Perhaps its because of my age, ironically, that episodes like this one leave me cold ad, worst of all, bored. This is another of the crusading episodes, the exposure of a disturbing situation, alerting its audience to the injustices in society, whilst contriving a happy ending: two of them, in fact.
The theme was the aged in Society, care of the elderly. I’m not disparaging that, it’s clearly an important topic, in fact it’s Worthy within the show’s parameters. Unfortunately, this is another case where the approach is overly didactic. You could have replaced every member of the cast with someone else and the episode would have been the same, and that’s a problem.
The episode started melodramatically as a man wheels an elderly lady in a wheelchair, who’s obviously confused and frightened, into an office. He, John Bertram, owns a Home, she’s one of his patients, the Government hasn’t paid for her for six months and she’s now their problem.
That’s the cue for the Trib’s investigation of Homes in general and Bertram’s in particular. Billie goes undercover as an aide to see how horrific and uncaring the standard of care is. Bertram’s clearly only in it for the money, and out to maximise profits by minimising standards, though the show undermines itself by establishing twice that Bertram could get his money for Mrs Ford if he filled in certain forms: it was a major, logical inconsistency that was yet more lazy scripting, wanting the shock effect of the stark opening that should never have been happening.
At the same time, Lou’s morning jog in the park sees him palling up with Fred Horton (Jack Gilford), an active retiree, humourous, lively, optimistic, whose continually looking for a job in the face of society that’s pushed him out. Fred’s a product of an age when the good guys worked and the ones that didn’t were bums: pychologically, he cannot shift his thoughts away from thinking he’s become a bum.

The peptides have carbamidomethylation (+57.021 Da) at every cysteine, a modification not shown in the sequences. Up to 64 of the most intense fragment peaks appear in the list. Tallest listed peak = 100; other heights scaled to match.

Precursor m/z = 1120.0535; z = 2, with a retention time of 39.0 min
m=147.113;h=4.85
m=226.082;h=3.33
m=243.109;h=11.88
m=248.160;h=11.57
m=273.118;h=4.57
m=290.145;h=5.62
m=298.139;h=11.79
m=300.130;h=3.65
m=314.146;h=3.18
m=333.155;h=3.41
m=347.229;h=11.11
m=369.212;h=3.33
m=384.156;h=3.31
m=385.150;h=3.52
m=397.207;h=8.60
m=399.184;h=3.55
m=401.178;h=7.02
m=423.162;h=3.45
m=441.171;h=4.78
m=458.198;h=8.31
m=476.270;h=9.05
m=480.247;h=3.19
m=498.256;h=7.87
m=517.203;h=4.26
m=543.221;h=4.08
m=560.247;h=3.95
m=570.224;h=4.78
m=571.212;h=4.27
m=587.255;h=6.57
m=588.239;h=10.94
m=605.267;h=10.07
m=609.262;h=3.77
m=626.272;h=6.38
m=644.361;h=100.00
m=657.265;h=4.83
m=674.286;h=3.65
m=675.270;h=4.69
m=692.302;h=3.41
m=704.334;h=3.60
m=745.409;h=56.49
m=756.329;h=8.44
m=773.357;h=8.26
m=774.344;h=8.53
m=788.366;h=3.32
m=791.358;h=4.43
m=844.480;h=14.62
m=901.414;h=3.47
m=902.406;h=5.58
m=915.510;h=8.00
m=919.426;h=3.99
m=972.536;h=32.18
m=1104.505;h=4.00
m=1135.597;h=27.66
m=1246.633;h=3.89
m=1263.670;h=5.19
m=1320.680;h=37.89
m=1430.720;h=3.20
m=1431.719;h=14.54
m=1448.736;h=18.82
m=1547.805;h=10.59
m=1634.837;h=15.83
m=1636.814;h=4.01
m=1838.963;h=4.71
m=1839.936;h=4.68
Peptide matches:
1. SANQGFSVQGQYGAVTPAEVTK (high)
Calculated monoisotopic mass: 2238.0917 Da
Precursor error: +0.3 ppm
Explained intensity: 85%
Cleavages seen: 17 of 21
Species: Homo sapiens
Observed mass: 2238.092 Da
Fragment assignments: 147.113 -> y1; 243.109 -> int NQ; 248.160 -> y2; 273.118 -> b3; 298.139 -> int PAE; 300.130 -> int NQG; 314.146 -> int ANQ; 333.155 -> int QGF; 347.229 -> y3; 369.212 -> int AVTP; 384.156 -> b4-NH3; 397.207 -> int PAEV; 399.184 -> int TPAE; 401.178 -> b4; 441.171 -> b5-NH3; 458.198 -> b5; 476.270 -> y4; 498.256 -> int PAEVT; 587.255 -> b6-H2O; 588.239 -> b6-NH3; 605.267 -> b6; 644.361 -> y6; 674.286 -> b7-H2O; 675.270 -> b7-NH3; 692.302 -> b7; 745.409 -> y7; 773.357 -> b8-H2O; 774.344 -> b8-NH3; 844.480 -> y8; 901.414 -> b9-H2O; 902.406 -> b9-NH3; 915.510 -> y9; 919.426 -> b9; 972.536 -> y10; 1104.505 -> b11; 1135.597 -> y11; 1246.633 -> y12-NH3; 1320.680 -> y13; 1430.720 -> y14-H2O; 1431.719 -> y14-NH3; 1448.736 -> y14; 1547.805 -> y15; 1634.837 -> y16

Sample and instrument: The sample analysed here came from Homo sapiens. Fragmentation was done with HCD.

The problem with this episode, like others, is that the story can’t develop organically from the people: they are cyphers in the face of a series of moments that drop seamlessly into place, not with the remorseless inevitability of human existence but with the remorseless inevitability of a cheap script, hitting its numbers. Of course Mrs Ford dies from the shock of being used. Of course the Doctor doesn’t give a damn about Mrs Keaton’s serious pain at night.
And, of course, Lou finds a job for Fred as a surrogate grandad supervising kids in a playground, and of course Billie finds away for Mrs Keaton’s hassled daughter to give her mother a better standard of life, between Daycare in the day and Home care in the evenings. And equally of course, Bertram gets hit with multiple charges from the D.A.
All’s well that ends well.
I still like the series, but my enthusiasm is being severely drained by episodes like this. There are five episodes left in season 2 and I’m currently contemplating taking a break, if I can find something suitable to do on Thursday mornings. Just for a change of pace. We’ll see.
There’s always a first book. For every writer whose work captures you, there’s always a first book that grabs you and makes you want more. Sometimes, that first book turns out to be the best book, or the one that you most want to return to. After all, it’s what opened your eyes and mind to the possibilities in this writer. Sometimes it’s the one you’ve read most because it’s the one you’ve had longest and sometimes it’s because it’s the one you keep re-reading.
All of these things and more describe R.A.Lafferty’s Fourth Mansions for me. And to think I owe it all to one of the most unreliable blurb writers I ever read.
You’ve heard me say before that I first got into SF/Fantasy via The Lord of the Rings, in the back end of 1973. It wasn’t until the following January that I read the whole story, in a post-Xmas present with Xmas money. I’ve always tended to date my fascination with the genre to that moment, but it strikes me that I had probably started combing the library shelves for similar delights before the end of the year.
Whenever I started, one of my early discoveries was Roger Zelazny, and his Amber series. I was sufficiently hooked on Zelazny that, when I saw his name on the cover of an unusual book, in a Stockport back-street bookshop, praising the work, I bought it. Zelazny turned out to be an appalling guide to good books, at least so far as my tastes were concerned, except once. That very first book: Fourth Mansions.
I remember it was sunny, but whether this was late spring or early to medium summer I can’t specify. I can’t even state for certain that it was the very first Lafferty I read, only the first novel. I had already discovered Damon Knight’s Orbit series of collections, several of which were in Manchester libraries, and most of which had a Lafferty twinkling in their pages.